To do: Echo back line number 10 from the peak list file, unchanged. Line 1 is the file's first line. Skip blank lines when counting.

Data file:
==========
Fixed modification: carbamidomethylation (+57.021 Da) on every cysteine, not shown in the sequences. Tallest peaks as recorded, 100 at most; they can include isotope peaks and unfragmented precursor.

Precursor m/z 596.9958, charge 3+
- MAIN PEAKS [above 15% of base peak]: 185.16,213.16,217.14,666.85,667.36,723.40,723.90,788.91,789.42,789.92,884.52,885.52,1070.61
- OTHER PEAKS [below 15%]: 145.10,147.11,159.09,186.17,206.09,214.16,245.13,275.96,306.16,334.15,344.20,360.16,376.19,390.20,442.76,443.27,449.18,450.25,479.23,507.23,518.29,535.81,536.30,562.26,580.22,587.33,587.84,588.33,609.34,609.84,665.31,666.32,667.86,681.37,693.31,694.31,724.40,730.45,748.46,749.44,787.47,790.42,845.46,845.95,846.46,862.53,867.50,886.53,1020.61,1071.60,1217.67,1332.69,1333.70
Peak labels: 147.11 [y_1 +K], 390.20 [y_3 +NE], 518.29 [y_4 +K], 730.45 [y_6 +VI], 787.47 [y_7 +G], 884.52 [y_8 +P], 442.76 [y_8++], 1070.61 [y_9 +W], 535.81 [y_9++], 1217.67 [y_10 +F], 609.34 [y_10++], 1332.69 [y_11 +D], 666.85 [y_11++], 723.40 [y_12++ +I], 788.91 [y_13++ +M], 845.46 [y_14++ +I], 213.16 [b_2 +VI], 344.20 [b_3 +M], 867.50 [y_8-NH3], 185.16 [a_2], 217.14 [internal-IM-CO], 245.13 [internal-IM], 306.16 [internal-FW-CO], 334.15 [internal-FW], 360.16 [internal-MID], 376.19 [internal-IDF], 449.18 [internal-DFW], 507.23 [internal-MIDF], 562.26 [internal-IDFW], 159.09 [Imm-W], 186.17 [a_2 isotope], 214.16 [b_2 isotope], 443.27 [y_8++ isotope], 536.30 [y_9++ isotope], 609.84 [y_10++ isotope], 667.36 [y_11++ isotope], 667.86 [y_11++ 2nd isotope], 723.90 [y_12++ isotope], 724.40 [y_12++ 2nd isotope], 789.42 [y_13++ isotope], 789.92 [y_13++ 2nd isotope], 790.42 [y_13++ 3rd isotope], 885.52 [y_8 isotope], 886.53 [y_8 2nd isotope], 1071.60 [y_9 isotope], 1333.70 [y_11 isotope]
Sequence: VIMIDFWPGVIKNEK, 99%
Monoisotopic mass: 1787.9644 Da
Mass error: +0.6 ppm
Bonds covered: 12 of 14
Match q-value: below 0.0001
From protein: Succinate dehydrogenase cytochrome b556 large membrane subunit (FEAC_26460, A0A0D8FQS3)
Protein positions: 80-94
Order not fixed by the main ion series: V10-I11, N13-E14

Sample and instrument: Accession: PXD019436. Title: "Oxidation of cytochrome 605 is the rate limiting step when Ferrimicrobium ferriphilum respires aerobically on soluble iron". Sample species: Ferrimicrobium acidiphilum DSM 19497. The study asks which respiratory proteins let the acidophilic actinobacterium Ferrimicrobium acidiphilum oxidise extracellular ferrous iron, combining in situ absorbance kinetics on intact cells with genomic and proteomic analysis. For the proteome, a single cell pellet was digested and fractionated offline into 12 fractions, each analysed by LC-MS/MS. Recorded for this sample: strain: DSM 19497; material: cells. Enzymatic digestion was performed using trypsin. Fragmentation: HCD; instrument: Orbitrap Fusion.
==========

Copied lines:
Match q-value: below 0.0001